Gee Jay Kay Has Turned The Corner
Talented gelding Gee Jay Kay has a history of breaking in running and racing roughly, but his trainer Vicki Lea is delighted that he has overcome those bad habits and is ready to perform strongly in the $50,000 Pearl Classic for three-year-olds at Gloucester Park on Saturday night.
“He’s a different horse now and is more relaxed,” she said. “Before, he was quite angry and uptight and did things wrong in his races. When he was hopping and skipping, he was an angry horse.
“He’s come a long way; he’s had some feet issues and we’ve worked through them and now we are just waiting for everything to fall into place. His whole attitude has changed and he’s now a happy horse.
“It’s been a matter of what works for him. He’s a horse who is always busy; he’s always thinking and looking, and he doesn’t miss a trick. It’s been a matter of trying to find that niche for him which we think we’ve found.
“We are happy with the way he’s coming along. He is starting to mature and has discovered what he’s meant to be doing. Barrier seven on Saturday night is not ideal, but we’re not the only ones who have drawn a difficult barrier. I think he should be thereabouts.”
Gee Jay Kay, to be driven by master reinsman Chris Lewis, looks one of the main chances, along with Aldo Cortopassi’s Theo Aviator, the Colin Brown-trained pair of Its Rock And Roll and Patrickthepiranha and Justin Prentice’s Back In Twenty.
Gee Jay Kay warmed up for the classic in good style with an effortless victory in a 2130m event at Gloucester Park on Tuesday night when he started from barrier four and raced without cover before taking a narrow lead 450m from home and cruising to the line to win, untouched by Lewis, from Jiving Jolt and the pacemaker Jilliby Jake.
He could have gone considerably faster, but Lewis was quite content to give him an easy run in the breeze, with a very slow lead time of 39sec. and meandering opening quarters of 31.4sec. and 30.7sec. before he dashed over the final 400m sections in 28.8sec. and 27.9sec.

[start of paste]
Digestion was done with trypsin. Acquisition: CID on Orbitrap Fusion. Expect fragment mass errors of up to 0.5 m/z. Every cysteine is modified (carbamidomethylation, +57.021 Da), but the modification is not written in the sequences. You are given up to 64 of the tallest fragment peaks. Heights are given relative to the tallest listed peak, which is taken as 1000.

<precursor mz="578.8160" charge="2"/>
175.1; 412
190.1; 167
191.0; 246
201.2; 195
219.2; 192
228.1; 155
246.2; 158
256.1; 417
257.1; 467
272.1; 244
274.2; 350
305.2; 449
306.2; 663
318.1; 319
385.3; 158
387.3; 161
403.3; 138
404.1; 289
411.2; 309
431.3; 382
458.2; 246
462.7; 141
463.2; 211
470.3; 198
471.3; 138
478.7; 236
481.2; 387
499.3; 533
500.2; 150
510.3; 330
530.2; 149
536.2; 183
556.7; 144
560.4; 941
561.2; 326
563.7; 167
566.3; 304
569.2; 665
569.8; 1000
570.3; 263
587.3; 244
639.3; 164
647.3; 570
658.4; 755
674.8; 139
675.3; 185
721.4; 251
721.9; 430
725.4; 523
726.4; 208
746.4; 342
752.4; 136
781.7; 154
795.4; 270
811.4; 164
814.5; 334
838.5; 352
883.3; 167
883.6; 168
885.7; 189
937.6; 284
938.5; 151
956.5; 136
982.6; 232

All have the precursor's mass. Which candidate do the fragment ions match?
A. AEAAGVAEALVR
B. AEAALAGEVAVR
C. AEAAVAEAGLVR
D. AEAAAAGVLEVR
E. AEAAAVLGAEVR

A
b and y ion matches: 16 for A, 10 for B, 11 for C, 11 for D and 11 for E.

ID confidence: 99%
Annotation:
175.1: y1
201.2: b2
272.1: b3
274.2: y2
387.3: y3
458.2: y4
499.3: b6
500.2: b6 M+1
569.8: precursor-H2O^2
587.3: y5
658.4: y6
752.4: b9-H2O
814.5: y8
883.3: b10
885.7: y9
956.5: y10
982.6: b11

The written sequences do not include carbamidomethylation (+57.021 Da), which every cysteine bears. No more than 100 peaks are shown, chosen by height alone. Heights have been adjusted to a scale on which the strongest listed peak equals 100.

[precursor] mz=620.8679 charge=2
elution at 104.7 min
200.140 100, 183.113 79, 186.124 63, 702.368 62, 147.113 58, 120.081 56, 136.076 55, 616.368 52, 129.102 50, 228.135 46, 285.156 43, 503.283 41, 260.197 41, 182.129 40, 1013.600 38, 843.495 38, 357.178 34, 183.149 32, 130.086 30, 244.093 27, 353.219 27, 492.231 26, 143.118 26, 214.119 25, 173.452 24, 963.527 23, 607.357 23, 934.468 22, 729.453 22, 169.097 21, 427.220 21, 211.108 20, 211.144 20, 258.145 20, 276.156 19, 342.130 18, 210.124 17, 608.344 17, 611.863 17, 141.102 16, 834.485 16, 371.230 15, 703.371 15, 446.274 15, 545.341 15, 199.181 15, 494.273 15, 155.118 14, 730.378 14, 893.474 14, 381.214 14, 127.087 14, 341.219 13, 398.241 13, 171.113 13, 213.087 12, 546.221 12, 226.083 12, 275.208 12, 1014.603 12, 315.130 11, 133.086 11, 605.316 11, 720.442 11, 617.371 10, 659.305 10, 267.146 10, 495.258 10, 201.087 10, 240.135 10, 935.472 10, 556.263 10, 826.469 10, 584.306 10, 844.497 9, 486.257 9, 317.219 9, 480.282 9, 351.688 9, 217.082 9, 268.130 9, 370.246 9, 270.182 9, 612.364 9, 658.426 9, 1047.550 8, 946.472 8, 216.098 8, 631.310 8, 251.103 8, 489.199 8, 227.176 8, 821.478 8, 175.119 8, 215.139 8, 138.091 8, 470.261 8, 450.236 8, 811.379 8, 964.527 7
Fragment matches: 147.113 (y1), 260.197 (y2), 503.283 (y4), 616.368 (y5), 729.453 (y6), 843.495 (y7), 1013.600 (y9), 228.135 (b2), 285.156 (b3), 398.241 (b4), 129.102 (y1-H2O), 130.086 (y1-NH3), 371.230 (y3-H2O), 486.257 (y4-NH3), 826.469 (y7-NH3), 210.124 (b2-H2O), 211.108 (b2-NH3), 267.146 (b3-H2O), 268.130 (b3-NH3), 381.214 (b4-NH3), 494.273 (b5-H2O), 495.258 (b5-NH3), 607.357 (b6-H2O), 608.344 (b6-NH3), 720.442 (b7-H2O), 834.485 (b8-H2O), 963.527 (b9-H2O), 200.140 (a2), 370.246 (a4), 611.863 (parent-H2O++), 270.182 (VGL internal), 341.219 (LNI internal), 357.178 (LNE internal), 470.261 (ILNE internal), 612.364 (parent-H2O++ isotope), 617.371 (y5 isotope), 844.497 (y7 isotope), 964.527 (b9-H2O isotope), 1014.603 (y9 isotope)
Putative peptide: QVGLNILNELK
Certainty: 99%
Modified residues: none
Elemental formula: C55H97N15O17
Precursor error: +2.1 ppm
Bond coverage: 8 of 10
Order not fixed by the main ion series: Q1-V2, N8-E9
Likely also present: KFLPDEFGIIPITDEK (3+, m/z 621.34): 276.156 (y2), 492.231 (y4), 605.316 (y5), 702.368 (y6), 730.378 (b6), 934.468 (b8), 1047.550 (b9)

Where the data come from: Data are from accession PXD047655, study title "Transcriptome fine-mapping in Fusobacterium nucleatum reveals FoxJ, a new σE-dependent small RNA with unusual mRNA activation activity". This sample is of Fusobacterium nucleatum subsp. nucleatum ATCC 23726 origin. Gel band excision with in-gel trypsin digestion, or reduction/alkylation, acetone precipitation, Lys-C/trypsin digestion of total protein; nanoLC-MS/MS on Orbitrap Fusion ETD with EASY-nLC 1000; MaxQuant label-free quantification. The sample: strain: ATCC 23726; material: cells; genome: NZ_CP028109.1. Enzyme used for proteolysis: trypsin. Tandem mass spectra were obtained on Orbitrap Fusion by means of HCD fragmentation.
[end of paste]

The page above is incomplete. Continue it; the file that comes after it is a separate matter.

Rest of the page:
The win improved Gee Jay Kay’s record to 15 starts for five wins and seven placings for earnings of $37,374 and he looks set for a bright future, with his chief mission as a four-year-old the prestigious Golden Nugget championship.
The Pearl Classic was robbed of considerable interest with the absence of brilliant New Zealand-bred colt Franco Edward, who notched his 11th win from 18 starts when he set the pace and scored an easy victory at a 1.56.1 rate over 2130m in a qualifying heat of the classic on Tuesday of last week.
Trainer-reinsman Kyle Harper said that the colt had been sent for a spell, explaining: “He’s been up for a while and has had a few little niggles. I wasn’t quite happy with him. He has been impressive in recent starts and racing in good form, but I think that was just because he is a high-calibre horse.
“He wasn’t quite right and has gone to the paddock to make sure he gets the best opportunity to come back as a very good four-year-old. I wasn’t quite happy with the way he pulled up after his latest win, so I sent him to the paddock for a well-earned spell. The main concern is the horse and his well-being and to make sure he has a bright and long future.
“It’s disappointing because I’m sure he would have been very competitive and hard to beat in the Pearl. There are still some classy horses in the race and some of the higher-assessed horses are drawn awkwardly. I think the one to follow could be Back In Twenty; he’s the one I like.”
Back In Twenty, to be driven by Gary Hall Jnr, will start from the outside barrier (No. 2) on the back line and is capable of unwinding a strong finishing burst. He has led and won at two of his past three starts.
Brown is hoping for a change of luck with Its Rock And Roll, who will start out wide at barrier eight on the front line. The gelding is a stout-hearted performer who has raced seven times this season for five placings after winning four times as a two-year-old.
Patrickthepiranha, to be driven by Dylan Egerton-Green, is sure to be tested from the outside barrier (No. 9) but has the class to overcome this disadvantage. He won at his first seven appearances as a three-year-old before unplaced runs at his past three outings. His was last in a field of 12 in the middle stages before finishing solidly to finish seventh behind Franco Edward in the heart of the Pearl.
“That was the best he’s hit the line at his past three starts,” said Egerton-Green. “He was racing a little bit flat going into the Derby two starts ago (when sixth behind Major Trojan) and then had a bit of a let-up and he’s come back a lot sharper.”
Cortopassi said he was pleased with Theo Aviator’s last-start fourth behind Franco Edward when the gelding had a tough run, racing three wide early and then in the breeze. Theo Aviator, a winner at ten of his 26 starts, will begin from barrier four in the front line and Cortopassi aims to use the gelding’s gate speed in a bid for the early lead.